The Senate Banking Committee is expected to approve on Thursday legislation that would require lenders to automatically cancel private mortgage insurance when a borrower's equity in a home reaches 22%.

Even though most loans currently allow borrowers to cancel insurance, lawmakers complain that consumers are unaware that the coverage can be terminated. Congressional staffers estimate that consumers can save $300 to $900 a year in premiums by dropping mortgage insurance.

Also, borrowers would be allowed to demand that mortgage insurance be terminated when their equity reaches 20% as long as they have not been more than one month late on any mortgage payment in the preceding 12 months or more than two months late on any payment in the preceding two years. The PMI legislation has been the subject of negotiations between Senate Banking Committee Chairman Alfonse M. D'Amato and Sen. Lauch Faircloth for seven months.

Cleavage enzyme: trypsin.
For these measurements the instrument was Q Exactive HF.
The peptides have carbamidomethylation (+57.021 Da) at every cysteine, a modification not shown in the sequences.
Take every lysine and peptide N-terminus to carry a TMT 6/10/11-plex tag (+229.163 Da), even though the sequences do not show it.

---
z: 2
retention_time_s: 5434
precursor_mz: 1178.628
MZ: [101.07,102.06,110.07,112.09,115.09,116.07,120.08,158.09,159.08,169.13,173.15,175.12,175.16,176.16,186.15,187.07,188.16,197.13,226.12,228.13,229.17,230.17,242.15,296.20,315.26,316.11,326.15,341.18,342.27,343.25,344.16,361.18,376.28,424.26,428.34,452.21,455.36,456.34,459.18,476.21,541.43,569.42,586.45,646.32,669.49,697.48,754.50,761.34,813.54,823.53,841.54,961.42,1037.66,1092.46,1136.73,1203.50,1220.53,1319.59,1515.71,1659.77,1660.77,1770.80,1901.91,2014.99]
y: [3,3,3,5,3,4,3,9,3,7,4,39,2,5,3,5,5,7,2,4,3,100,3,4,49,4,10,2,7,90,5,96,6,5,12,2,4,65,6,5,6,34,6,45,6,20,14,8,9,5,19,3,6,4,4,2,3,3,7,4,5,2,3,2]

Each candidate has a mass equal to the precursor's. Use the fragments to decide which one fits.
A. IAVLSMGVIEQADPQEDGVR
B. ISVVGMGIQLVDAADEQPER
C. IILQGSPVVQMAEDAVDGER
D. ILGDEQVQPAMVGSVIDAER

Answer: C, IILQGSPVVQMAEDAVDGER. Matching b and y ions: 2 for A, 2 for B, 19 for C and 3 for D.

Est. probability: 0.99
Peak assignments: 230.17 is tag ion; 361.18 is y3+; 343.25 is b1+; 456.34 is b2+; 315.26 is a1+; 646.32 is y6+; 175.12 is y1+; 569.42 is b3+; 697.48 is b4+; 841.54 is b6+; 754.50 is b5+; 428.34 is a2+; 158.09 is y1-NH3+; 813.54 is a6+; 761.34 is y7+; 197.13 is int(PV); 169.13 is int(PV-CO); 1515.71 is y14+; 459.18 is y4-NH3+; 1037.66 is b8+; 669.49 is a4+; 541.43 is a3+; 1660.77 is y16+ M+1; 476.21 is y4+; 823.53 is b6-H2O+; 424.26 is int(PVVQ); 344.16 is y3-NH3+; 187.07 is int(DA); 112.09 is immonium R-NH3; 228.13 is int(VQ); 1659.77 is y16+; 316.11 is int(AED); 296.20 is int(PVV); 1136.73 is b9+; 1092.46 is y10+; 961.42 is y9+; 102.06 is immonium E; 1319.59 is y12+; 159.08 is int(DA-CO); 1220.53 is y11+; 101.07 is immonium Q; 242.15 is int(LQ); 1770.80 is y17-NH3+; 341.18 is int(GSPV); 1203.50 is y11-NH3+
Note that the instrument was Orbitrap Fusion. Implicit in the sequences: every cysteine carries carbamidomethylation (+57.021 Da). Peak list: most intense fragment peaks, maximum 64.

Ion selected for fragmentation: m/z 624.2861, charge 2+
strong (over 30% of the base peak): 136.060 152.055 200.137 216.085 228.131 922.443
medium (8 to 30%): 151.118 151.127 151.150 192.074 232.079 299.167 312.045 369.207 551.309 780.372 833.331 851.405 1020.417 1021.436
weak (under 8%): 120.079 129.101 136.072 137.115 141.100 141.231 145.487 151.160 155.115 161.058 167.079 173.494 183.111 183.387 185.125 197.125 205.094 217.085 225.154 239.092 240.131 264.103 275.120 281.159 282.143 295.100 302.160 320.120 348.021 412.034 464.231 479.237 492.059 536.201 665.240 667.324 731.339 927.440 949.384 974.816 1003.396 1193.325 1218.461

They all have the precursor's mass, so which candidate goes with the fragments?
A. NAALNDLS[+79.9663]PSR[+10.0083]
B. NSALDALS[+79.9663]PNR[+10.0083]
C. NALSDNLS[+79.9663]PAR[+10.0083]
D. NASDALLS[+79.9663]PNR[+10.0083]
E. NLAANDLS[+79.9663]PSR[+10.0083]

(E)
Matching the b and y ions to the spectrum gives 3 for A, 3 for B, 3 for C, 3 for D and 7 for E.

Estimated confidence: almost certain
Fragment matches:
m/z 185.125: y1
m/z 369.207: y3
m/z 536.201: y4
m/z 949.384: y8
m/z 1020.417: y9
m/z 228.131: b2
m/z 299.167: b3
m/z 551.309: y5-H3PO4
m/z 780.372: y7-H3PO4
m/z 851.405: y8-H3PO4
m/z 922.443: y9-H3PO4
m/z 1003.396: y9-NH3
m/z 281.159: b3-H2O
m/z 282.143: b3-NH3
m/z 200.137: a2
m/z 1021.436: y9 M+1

The compromise they reached differs little from Sen. D'Amato's original version, which would have required automatic cancellation at 20% equity.

But Sen. Faircloth insisted he won some important concessions. In addition to the slightly higher equity requirement for automatic termination, the new plan also would preempt a handful of state laws requiring that borrowers be allowed to drop coverage.

The bill also would require lenders to make annual disclosures showing how much a borrower would have to pay on the loan to avoid mortgage insurance.

"It's a good bill and serves the industry and consumers well," Sen. Faircloth said in an interview Tuesday. "Companies can follow one national set of rules and regulations, and homeowners have the right to cancel insurance they don't need."

The Banking Committee is expected to pass the legislation easily and industry trade groups gave tentative endorsements to the package.

"It looks like a good bill to us," said a spokeswoman for the Mortgage Insurance Companies of America. "It sets a national standard that is clear and simple."

"We concur with the general outline of the bill," said Edward L. Yingling, chief lobbyist for the American Bankers Association.

However, the ABA wants the Federal Reserve Board to have rulemaking authority over insurance disclosures and cancellations. Currently, no regulator would have authority to enforce the measure, leaving disputes to the courts.

The House passed legislation in April that would automatically cancel insurance when equity reaches 25%.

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